Twitter says British Columbia isn’t the proper place for a West Vancouver billionaire to sue the social media giant over “defamatory and malicious” tweets that he claims were posted to discredit him because of his work with Bill and Hillary Clinton.
Frank Giustra filed a lawsuit against Twitter in B.C. Supreme Court in April seeking an order to force the company to remove tweets he claimed painted him as “corrupt” and “criminal”.
He said the online attacks included death threats and links to “pizzagate” — “a false, discredited and malicious conspiracy theory in which [Giustra] was labeled a ‘pedophile.'”
In response, Twitter has now filed an application to have the lawsuit dismissed or stayed, arguing that if Giustra’s claim were to be heard anywhere, it should be in California, where the company is headquartered.
The case provides a window into both the challenges of attempting to hold social media companies accountable for the material on their services and the ongoing debate over jurisdiction when it comes to the internet.
The issue has gone all the way to the Supreme Court of Canada in recent years, where the court upheld a B.C. court’s decision to issue a worldwide injunction ordering Google to remove a Vancouver company’s name from its global search results.
“The problem in this case is occurring online and globally,” Canada’s highest court noted.
“The internet has no borders — its natural habitat is global. The only way to ensure that the interlocutory injunction attained its objective was to have it apply where Google operates — globally.”
‘I do not want to cancel my Twitter account’
The new court filings include a letter Giustra wrote to Twitter chief executive officer Jack Dorsey in April 2018, asking him to make his case a priority.
“As Twitter’s CEO, I ask that you now investigate the source of these past and ongoing attacks against me — whether they are the result of individuals, a group, bots, or a combination of all three,” Giustra wrote.
“I do not want to cancel my Twitter account — that would be a victory of those who are turning this incredible communication tool into a conduit for slander and hate.”
Giustra is CEO of the Fiore Group of companies and founder of Lionsgate Entertainment. He’s also a well known philanthropist who has been awarded the Order of B.C. for his activities.
In his lawsuit, Giustra claimed he was targeted by a group who vilified him “for political purposes in relation to the 2016 United States election” and his work in support of the Clinton Foundation.
In response, Twitter director of trust and safety John Starr claimed in an affidavit that the New York Times and other news sources published articles linking Giustra to the Clintons.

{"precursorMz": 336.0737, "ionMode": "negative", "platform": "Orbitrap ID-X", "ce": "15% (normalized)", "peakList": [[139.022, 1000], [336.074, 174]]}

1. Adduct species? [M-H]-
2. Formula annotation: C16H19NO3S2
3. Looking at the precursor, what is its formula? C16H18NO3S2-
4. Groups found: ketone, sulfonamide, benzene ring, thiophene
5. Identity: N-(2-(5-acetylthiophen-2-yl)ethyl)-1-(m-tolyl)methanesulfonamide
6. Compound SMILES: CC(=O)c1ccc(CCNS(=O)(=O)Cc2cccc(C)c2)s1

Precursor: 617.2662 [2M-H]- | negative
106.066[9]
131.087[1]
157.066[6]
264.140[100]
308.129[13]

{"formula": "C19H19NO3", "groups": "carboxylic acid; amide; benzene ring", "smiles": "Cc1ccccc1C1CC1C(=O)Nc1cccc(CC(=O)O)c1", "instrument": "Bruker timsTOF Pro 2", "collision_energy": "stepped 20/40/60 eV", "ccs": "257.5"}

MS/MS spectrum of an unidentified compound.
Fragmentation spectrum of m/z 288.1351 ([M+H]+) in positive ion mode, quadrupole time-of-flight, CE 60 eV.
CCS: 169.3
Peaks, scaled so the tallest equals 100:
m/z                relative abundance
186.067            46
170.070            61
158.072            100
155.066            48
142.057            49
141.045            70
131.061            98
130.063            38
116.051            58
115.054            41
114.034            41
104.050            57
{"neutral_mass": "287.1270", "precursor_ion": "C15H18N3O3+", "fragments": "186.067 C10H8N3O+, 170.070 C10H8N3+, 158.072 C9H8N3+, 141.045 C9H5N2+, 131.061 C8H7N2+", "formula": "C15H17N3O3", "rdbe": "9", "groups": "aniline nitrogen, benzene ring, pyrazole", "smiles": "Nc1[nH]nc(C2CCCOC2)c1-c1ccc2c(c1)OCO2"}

“Consequently, Twitter users posted opinions on the Twitter platform concerning their views … which led to tweets about [Giustra], his involvement with the Clintons, the Clinton Foundation, and his business interests,” Starr wrote.
Starr said all the tweets about “pizzagate” were removed from Twitter following Giustra’s complaint.
He says there were 98 tweets in question, which came from 67 distinct Twitter accounts. Of those, 10 were set up in Canada and only one was set up in B.C.
By contrast, Starr claims that 42 of the accounts were based in the U.S.
“As of today, nearly all the subject tweets have been removed and are unable to be read, downloaded or otherwise accessed from the Twitter platform in Canada,” Starr wrote.
“Some of the tweets that are not available in Canada are, however, available on the Twitter platform in the United States.”
‘Stop the people I have identified’
Twitter’s application to dismiss Giustra’s claim will be heard later this month.
Twitter argues that the company is based in California and has no employees or assets in B.C. or Canada.
The company says it would have to call current and former employees to testify if the case goes ahead, and since most of its workforce resides in California, Twitter claims it would face higher costs and undue burdens.
“[He] regularly travels to California and would not face financial or practical hardship in participating in a trial in a California court,” the application reads.
Giustra wrote to Dorsey after the Twitter CEO vowed to “increase the collective health, openness and civility of public conversation and to hold [Twitter] publicly accountable towards progress,” in March 2018.
“I understand the tremendous value of platforms like Twitter to bring us together. But I urge you to stop the people I have identified, and others like them, from continuing to use Twitter to divide us,” Giustra wrote.
“Finally, instead of users like myself having to react to these hateful tweets, I would ask that your company find a way of using your powerful technology to screen these people, and their tweets, out of your system in advance.”